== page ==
• You should also make sure that you are financially prepared to miss work for 2-3 weeks. Your policy will almost certainly not cover lost wages.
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    Speak to the doctors. When you are preparing for surgery, it is a good idea to have in-depth conversations with your doctors. You may find it helpful to speak to your primary care physician, your surgeon, and other members of the transplant team. Ask questions about both the surgical procedure and the recovery process.[7]
    • Talk to your doctor about the success rate of the transplant center, and what the rate of complications for donors are.
    • Discuss the plan for follow-up care. Ask if you will be assigned an individual donor advocate to guide you through recovery.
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    Find a support system. Leading up to surgery, you will likely experience some anxiety. Make sure to talk about your fears with your doctor. You should also tell a close friend or family member that you are very emotional, and could use some extra support. Let your friends and family know that you will need some help after the surgery, as you will need time to physically recover.[8]
    • Line up people to help you before your surgery. You will have one less thing to worry about while you are recovering.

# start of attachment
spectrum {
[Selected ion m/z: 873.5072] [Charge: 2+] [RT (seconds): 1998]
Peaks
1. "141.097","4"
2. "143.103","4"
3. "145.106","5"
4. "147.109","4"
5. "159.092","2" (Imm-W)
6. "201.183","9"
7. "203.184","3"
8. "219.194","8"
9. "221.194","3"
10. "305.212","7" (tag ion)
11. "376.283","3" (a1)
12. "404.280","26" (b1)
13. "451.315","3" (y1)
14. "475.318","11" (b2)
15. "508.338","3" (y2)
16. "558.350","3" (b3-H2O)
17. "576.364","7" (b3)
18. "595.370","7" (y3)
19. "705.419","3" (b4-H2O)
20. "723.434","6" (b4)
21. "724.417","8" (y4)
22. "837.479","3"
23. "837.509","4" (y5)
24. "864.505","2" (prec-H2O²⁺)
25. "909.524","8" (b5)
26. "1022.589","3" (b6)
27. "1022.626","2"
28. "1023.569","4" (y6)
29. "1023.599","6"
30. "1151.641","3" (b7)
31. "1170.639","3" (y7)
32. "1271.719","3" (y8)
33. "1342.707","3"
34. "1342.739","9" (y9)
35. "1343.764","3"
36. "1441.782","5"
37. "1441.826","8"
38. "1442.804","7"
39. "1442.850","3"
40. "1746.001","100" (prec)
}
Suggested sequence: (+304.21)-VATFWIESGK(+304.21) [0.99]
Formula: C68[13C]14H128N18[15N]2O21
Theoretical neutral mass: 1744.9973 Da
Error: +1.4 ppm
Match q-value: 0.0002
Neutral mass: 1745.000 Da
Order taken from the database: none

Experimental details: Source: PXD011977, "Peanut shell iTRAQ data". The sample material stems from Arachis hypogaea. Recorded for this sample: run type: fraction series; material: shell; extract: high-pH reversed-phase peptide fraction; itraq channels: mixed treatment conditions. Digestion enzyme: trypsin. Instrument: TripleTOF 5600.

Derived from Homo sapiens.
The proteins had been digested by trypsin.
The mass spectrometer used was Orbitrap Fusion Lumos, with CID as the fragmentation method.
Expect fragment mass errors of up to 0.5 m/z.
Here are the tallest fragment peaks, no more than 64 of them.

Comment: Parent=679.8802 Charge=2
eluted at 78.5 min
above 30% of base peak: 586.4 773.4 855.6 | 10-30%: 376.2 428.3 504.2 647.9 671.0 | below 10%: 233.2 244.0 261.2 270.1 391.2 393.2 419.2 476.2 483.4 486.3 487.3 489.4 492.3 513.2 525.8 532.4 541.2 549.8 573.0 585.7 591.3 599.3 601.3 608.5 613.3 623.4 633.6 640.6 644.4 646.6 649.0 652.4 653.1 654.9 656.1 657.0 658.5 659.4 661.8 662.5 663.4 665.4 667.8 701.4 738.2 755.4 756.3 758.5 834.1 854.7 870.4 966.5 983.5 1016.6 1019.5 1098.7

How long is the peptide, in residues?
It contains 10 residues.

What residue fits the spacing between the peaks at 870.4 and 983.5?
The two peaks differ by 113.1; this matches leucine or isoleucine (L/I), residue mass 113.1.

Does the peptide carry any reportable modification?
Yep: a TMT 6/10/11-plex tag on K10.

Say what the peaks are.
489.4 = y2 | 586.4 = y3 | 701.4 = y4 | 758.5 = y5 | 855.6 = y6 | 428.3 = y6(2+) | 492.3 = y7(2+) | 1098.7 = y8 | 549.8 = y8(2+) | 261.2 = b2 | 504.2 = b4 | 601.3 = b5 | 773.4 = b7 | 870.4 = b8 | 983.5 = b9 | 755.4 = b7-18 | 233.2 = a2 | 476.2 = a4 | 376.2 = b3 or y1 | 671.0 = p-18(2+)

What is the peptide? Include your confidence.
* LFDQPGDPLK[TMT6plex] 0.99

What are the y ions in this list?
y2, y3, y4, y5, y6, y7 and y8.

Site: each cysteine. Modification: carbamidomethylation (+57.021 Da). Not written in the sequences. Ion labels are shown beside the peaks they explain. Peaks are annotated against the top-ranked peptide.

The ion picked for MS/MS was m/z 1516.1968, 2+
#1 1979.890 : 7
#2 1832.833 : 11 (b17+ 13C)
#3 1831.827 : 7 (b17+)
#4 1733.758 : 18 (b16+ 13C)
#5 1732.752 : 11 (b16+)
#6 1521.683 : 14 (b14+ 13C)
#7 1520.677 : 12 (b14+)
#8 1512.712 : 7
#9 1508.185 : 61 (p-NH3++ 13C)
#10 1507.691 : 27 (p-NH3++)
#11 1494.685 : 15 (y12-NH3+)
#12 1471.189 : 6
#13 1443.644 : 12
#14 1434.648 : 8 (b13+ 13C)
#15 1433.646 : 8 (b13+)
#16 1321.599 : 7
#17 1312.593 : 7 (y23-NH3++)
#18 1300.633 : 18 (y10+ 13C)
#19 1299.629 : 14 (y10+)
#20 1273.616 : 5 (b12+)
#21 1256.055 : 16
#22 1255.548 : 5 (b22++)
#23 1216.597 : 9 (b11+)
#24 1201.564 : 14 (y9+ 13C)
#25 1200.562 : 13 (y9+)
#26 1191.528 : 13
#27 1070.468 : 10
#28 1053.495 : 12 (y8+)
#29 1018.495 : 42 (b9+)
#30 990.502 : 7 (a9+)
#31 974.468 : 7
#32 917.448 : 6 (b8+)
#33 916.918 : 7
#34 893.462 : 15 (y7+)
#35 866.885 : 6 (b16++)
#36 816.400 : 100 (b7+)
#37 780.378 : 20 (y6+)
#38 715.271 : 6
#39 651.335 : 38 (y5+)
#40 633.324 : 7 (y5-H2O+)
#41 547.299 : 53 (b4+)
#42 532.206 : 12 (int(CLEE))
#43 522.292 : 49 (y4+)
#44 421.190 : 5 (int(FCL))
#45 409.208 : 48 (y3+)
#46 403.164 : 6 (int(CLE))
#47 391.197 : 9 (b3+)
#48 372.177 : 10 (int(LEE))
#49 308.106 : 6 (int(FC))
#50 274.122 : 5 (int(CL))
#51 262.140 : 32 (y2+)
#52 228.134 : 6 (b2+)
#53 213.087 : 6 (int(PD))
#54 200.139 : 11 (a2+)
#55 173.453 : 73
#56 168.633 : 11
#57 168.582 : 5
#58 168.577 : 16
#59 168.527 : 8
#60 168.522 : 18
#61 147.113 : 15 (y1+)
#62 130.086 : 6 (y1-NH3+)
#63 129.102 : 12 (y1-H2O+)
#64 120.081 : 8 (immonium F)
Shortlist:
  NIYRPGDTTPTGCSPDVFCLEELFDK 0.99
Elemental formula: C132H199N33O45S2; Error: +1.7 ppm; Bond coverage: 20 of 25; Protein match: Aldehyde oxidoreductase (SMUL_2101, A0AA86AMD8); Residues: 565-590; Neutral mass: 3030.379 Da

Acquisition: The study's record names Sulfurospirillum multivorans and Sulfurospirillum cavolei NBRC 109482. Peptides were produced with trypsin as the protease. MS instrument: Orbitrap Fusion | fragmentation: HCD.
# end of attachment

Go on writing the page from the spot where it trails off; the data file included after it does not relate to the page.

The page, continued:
• The hospital should provide a social worker to talk to you about the emotional aspects of donation. Make sure you schedule an appointment with her the week of your surgery.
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    Have the operation. In the days right before the operation, the doctor will run some final lab tests to make sure you are physically ready for the operation. When you are ready, you will report to the hospital or surgical center for surgery. You will be prepped for surgery and placed under general anesthesia.[9]
    • Typically, the surgery is laparoscopic. Small incisions will be made in your abdomen while laparoscopic instruments are inserted to remove the kidneys.
    • You will wake up in a recovery room, where pain medication and oxygen will be administered.
    • You will have a catheter to expel urine from your body, which will typically be removed the next morning.